Tuesday, August 03, 2010

Paranormal Evidence Gathered at Historic Ontario Farm

thestar - Steve Genier sat in a wooden chair at the parlour tea table, steps away from where nearly 80 years ago Henry Breckon’s body lay prepped for burial.

The air was still and hot. The house was silent, the room dark. Genier waited, alone, for something to happen.

Then he felt it. A tug — an unmistakable playful pull — on his left shoulder.

He jumped out of his chair and looked around. The room was empty.

His mind calculated. “Was it the wind? Maybe I moved slightly,” he thought.

“But none of it made sense,” he says. “Because I was just sitting there, not moving at all.”

No one knows who or what haunts Spruce Lane Farmhouse, a sprawling Victorian home nestled in a thick of century-old maple trees in Oakville’s Bronte Provincial Park. But that’s where Genier comes in. He’s investigating the house’s haunted status with his team at the Southern Ontario Paranormal Society.

Genier is one of a slew of investigators the park has brought in over the past year to collect evidence of paranormal activity for their summer ghost tour. The television show Ghost Trackers even recorded an episode at the farm.

Built in 1899, the Spruce Lane Farmhouse was home to the Breckon family — Henry, his wife Margaret, and their children Christine, Alice and Gordon — until the 1950s.

Some think the haunting presence is Henry, who died in 1931. Nothing is known about his death except that his body was laid out in the front parlour for a days-long wake.

But those who know the house best believe it’s haunted by a friendly presence; perhaps, Andrew Cirtwill suggests, the energy left behind by guests who lived at the farmhouse or visited when it was rented throughout the 50s and 60s.

“I feel safer here than most places,” says Cirtwill, who is costumed in a fake mustache and full Victorian suit he made himself.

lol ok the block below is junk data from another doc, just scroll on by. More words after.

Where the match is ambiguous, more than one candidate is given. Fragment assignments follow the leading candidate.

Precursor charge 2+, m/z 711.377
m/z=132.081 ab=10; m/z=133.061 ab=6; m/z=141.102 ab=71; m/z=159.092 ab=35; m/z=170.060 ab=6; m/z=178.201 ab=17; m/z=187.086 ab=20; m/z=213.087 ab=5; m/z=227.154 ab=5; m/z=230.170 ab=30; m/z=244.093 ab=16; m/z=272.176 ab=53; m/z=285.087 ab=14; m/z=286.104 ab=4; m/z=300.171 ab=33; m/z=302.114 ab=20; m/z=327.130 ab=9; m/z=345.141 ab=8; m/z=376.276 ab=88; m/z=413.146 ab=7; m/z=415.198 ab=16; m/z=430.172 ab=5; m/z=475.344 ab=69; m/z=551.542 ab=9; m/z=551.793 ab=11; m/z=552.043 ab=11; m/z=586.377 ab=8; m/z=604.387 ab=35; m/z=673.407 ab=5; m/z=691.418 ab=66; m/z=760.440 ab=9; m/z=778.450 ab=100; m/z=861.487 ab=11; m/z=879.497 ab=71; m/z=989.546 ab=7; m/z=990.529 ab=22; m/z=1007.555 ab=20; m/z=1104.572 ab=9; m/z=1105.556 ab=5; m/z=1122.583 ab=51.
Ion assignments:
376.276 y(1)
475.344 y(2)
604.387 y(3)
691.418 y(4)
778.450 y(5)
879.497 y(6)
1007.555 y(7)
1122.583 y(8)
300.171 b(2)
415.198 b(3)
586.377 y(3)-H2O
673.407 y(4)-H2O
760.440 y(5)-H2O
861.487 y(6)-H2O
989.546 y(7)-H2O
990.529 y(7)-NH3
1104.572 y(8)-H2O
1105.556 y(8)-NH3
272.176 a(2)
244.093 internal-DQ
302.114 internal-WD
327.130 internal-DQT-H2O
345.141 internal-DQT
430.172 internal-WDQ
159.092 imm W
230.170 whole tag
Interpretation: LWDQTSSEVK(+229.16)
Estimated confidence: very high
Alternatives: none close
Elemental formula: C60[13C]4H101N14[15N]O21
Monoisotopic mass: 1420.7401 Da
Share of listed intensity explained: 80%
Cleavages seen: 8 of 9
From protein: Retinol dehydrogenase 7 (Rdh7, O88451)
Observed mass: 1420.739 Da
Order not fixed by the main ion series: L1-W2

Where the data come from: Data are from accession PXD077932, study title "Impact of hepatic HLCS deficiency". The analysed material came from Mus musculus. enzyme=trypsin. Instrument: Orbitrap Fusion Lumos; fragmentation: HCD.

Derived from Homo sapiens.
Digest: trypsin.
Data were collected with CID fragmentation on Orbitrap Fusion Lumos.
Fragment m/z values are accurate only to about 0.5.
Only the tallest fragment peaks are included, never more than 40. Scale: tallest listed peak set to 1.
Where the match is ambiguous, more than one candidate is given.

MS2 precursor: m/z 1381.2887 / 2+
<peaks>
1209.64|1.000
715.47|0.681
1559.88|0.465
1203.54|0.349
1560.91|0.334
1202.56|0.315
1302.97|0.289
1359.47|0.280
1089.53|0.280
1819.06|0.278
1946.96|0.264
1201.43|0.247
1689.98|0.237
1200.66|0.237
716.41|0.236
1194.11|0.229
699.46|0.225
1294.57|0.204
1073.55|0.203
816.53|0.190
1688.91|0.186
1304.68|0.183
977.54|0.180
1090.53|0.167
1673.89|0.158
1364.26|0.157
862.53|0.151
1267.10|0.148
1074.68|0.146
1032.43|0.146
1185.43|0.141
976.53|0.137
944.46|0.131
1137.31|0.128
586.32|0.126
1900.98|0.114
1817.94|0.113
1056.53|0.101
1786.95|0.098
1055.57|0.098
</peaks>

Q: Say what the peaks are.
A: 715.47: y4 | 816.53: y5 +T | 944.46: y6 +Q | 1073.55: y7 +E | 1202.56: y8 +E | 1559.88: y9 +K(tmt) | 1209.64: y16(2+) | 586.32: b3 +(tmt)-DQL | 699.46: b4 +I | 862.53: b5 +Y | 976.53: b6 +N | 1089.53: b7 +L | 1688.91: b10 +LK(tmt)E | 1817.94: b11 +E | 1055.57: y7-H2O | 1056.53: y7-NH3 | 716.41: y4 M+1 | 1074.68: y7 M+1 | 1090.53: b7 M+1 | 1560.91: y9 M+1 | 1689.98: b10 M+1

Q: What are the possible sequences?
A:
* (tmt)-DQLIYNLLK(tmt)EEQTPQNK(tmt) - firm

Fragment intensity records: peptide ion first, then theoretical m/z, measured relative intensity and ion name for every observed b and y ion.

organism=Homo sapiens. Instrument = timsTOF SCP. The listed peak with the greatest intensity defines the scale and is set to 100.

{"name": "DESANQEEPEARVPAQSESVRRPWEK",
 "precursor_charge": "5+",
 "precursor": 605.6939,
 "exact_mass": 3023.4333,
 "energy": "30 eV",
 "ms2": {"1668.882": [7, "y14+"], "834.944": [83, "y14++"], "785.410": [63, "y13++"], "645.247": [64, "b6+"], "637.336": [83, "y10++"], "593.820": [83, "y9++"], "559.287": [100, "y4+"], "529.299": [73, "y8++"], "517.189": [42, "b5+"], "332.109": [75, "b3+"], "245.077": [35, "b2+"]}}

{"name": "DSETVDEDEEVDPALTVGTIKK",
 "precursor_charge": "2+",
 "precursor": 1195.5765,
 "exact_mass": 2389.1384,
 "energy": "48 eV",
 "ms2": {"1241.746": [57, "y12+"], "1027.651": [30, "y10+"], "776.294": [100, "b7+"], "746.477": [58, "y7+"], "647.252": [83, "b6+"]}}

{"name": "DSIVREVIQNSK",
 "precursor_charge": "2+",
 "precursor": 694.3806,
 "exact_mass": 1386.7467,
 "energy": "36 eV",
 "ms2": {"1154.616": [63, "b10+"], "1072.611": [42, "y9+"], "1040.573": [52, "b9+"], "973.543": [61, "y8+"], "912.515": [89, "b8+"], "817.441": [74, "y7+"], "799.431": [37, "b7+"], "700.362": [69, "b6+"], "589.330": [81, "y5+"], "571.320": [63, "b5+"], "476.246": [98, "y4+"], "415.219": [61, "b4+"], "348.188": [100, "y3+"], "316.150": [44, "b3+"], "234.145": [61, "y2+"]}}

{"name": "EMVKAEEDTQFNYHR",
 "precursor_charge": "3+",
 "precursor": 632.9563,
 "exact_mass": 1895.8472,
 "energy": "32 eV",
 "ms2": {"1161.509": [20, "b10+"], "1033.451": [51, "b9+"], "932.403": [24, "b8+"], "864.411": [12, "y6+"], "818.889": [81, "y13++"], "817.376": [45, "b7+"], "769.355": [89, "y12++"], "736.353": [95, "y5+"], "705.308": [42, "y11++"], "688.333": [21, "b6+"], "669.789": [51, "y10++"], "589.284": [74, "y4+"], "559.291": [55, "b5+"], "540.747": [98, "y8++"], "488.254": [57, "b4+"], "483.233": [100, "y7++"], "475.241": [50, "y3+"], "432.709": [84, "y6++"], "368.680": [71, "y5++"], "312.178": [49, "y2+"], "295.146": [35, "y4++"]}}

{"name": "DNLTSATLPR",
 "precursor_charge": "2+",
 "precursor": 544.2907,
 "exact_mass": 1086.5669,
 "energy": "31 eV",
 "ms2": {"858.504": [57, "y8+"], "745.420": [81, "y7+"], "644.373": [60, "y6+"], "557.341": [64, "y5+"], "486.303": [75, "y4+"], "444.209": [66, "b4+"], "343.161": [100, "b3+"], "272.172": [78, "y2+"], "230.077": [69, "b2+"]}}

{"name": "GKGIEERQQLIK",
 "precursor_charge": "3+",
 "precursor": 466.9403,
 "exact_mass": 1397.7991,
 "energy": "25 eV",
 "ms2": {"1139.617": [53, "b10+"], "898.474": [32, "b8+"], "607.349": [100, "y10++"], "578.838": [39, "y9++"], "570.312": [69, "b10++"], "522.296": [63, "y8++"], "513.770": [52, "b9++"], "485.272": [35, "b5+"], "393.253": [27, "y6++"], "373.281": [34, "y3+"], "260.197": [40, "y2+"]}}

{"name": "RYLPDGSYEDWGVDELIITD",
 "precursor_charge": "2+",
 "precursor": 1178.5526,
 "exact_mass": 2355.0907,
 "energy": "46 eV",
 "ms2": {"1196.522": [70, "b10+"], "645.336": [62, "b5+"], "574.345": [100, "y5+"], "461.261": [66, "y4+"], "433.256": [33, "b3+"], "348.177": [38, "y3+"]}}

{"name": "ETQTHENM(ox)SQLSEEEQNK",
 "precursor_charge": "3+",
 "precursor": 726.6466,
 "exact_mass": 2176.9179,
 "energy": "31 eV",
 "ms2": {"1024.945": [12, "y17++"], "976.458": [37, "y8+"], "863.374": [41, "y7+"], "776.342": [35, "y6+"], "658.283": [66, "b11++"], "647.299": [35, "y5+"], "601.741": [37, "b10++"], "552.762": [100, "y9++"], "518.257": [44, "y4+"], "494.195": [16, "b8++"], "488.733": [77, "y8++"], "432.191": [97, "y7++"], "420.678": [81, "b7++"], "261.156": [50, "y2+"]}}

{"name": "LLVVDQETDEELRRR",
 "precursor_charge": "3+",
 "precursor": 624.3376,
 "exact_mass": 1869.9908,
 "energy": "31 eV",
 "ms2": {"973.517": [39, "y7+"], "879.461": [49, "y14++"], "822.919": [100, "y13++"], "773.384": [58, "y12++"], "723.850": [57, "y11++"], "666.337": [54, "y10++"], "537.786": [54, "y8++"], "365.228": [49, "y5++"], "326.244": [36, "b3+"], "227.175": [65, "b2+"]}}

Cirtwill is the park’s natural heritage education leader and summer ghost-tour guide. As he leads Star reporters through the house, he points out rooms and items of ghostly interest.

There’s the smoking room door people say opens and closes on its own. Some visitors, on separate occasions, have felt like a servant was following them around. Whispered words, footsteps and children’s laughter has been heard in various parts of the house.

Many people say they’ve felt an energy or presence they just can’t explain.

Cirtwill, 28, remembers experiencing an overwhelming sense of guilt when he returned to the house one day after having taken apart the dining room table to prepare for a special event.

“It was like someone or something was really mad,” he says. “Once the table was back together and looking like before, it was almost like it was appreciated.”

Since then, Cirtwill says he talks to the house. He says hello when he enters and quietly lets the house know if he’s doing anything unusual.

“I came in today and said ‘look pretty, because we’re going to have some pictures taken,’” Cirtwill says, laughing.

His fellow tour guides — Victoria Cirtwill, his wife, and Cathy Entwistle —grin and nod in agreement. They speak to the house, too.

Non-believers might scowl at such behaviour. And many would claim Genier’s shoulder-tug story is the result of an overactive imagination.

But Genier prides himself on being a skeptic because he says it’s a job requirement in the ghost-hunting business.

“I think it’s healthy to be skeptical because if you’re not you’ll think everything is a ghost,” he says.

“Ninety per cent of claims that people have are easily explainable,” he says.

Genier, 41, works for an independent film company when he’s not tracking ghosts. When he’s called to investigate a house he learns everything he can about the stories attached to it and then visits the house to conduct an investigation. His team observes, records video and tries to collect Electronic Voice Phenomena (EVP) — recordings of voices and sounds that can’t usually be heard by the human hear.

Believers say EVP is how spirits try to communicate with us. Non-believers say it’s just a trick of the mind or electronic interference.

At the Spruce Lane farm, Genier’s team collected EVPs of what they say sounds like children laughing and people murmuring and speaking — those recordings will be played throughout the park’s summer ghost tours.

Genier says Spruce Lane was a landmark in his ghost career. He had never been physically touched during an investigation before. Genier isn’t saying there is no explanation for it — he’s just saying he doesn’t have one.

“You sit there and you go to yourself what could that be?” he says. “It just makes you think: Is there something going on?

“And that’s what I want to know.”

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Paranormal Evidence Gathered at Historic Ontario Farm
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